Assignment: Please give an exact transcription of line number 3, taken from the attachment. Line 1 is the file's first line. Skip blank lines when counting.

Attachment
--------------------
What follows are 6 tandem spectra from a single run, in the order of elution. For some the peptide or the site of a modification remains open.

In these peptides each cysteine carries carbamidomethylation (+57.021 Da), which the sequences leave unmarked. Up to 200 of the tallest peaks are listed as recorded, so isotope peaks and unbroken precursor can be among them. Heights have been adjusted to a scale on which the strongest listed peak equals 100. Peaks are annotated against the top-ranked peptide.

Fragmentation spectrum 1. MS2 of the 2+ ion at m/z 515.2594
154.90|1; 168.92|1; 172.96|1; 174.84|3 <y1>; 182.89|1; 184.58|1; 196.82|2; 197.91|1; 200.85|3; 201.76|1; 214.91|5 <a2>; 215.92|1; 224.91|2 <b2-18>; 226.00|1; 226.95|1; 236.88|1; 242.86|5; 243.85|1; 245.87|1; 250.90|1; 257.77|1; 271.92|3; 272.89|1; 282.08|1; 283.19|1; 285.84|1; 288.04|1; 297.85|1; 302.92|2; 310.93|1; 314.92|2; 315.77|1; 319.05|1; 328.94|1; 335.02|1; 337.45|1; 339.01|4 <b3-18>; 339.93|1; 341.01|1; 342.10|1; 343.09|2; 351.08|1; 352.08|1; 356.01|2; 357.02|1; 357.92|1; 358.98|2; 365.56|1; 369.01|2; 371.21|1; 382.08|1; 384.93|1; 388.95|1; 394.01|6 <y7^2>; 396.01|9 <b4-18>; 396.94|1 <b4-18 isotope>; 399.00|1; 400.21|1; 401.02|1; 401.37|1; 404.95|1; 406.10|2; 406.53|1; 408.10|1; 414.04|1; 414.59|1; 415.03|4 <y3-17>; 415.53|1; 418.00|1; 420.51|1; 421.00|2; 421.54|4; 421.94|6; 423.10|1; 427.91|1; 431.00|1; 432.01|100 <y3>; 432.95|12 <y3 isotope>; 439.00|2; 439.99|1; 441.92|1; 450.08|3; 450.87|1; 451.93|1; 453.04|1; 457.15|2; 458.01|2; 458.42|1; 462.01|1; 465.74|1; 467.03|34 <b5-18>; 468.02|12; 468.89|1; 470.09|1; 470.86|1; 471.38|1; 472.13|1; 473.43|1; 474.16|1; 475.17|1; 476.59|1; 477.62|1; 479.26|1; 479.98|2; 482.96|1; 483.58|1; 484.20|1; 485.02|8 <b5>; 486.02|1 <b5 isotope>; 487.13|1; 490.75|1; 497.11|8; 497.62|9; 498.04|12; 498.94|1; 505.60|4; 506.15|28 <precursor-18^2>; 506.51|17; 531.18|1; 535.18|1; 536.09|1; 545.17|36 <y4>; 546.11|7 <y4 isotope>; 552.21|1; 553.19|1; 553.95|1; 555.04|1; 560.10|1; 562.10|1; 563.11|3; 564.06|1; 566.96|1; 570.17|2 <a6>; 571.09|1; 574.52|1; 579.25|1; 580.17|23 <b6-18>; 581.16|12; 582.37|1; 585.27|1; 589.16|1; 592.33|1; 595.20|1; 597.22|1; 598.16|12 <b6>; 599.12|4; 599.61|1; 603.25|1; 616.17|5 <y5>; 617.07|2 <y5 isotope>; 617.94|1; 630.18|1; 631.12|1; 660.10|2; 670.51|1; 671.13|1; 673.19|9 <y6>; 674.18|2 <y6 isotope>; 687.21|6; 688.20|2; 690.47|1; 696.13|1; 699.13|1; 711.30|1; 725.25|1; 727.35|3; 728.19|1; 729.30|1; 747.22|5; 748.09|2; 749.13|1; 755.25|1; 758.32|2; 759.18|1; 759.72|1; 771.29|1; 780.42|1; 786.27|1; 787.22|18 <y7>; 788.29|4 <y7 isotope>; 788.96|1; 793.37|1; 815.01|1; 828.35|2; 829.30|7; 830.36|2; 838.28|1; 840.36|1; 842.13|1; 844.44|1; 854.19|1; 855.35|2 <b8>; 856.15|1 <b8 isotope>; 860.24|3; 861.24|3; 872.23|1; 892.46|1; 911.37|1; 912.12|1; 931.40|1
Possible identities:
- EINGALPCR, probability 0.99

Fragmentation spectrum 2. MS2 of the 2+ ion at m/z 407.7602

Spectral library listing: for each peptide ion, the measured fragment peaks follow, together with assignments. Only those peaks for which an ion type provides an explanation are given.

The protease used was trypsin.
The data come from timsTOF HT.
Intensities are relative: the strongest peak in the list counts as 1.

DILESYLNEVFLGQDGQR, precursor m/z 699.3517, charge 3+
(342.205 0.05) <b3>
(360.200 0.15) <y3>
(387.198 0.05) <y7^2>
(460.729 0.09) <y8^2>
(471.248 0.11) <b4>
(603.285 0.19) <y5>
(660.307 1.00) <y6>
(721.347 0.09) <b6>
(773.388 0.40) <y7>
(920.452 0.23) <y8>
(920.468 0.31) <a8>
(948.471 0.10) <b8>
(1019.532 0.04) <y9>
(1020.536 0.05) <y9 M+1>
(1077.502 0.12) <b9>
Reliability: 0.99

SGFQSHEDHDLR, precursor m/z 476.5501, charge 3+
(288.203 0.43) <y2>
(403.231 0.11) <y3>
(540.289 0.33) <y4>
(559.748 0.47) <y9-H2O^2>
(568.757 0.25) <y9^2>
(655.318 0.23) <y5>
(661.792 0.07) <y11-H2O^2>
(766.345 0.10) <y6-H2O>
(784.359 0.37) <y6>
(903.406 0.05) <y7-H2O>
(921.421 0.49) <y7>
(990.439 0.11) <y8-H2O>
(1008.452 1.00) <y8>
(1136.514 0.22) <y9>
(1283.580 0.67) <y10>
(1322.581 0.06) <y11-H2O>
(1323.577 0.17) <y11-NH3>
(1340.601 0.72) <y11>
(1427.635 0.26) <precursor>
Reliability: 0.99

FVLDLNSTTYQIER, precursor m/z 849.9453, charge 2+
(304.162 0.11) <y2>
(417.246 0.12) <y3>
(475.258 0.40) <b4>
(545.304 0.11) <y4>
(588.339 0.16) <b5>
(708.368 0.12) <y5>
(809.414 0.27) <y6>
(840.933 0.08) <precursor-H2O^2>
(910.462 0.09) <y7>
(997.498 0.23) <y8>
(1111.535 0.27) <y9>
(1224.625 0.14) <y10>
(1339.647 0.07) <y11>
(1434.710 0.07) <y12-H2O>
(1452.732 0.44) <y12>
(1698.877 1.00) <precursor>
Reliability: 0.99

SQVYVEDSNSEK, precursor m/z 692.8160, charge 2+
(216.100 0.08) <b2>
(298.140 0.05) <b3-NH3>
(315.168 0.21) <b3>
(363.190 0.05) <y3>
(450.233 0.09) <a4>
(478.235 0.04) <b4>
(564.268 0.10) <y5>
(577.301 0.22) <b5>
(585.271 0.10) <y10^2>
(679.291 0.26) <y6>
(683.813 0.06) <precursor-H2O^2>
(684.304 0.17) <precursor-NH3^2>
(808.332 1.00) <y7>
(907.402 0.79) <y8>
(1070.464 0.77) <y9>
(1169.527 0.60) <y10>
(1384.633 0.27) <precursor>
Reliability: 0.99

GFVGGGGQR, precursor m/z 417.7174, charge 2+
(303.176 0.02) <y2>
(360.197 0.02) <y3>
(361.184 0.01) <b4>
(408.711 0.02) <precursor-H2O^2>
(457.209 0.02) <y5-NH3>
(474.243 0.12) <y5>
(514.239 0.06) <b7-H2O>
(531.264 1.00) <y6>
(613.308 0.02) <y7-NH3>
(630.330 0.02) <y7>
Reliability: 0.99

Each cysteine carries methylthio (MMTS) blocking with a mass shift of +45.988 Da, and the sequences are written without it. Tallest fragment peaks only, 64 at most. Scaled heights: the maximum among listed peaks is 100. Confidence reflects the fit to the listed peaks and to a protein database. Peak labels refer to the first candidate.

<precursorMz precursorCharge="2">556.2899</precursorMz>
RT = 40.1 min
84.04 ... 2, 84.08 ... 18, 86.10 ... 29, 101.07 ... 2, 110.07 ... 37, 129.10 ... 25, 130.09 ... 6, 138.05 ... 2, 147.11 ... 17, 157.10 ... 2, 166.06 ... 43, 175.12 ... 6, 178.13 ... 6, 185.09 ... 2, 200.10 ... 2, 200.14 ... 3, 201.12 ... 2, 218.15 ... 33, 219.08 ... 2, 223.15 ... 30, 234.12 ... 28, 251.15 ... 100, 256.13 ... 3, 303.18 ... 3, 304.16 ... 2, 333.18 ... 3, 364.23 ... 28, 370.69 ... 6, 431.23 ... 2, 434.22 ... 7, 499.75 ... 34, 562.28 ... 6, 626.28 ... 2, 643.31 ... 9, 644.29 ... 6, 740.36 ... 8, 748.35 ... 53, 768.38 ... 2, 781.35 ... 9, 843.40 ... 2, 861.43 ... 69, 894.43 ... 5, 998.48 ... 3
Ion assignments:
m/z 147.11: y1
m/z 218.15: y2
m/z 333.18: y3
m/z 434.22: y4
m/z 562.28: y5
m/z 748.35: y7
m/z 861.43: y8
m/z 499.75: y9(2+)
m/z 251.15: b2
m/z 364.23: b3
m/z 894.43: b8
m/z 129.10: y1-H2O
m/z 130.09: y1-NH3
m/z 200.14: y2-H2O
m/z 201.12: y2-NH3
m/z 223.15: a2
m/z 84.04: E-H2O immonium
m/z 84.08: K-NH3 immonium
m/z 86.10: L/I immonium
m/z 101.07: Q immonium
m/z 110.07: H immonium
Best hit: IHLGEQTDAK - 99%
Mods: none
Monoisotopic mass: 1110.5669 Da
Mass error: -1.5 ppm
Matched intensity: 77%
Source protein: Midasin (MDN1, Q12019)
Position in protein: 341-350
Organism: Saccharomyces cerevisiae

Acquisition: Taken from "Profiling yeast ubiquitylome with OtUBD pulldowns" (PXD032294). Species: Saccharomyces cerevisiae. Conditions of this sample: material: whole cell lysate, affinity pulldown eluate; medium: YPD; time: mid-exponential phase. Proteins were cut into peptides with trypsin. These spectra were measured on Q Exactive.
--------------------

Fragmentation spectrum 1. MS2 of the 2+ ion at m/z 515.2594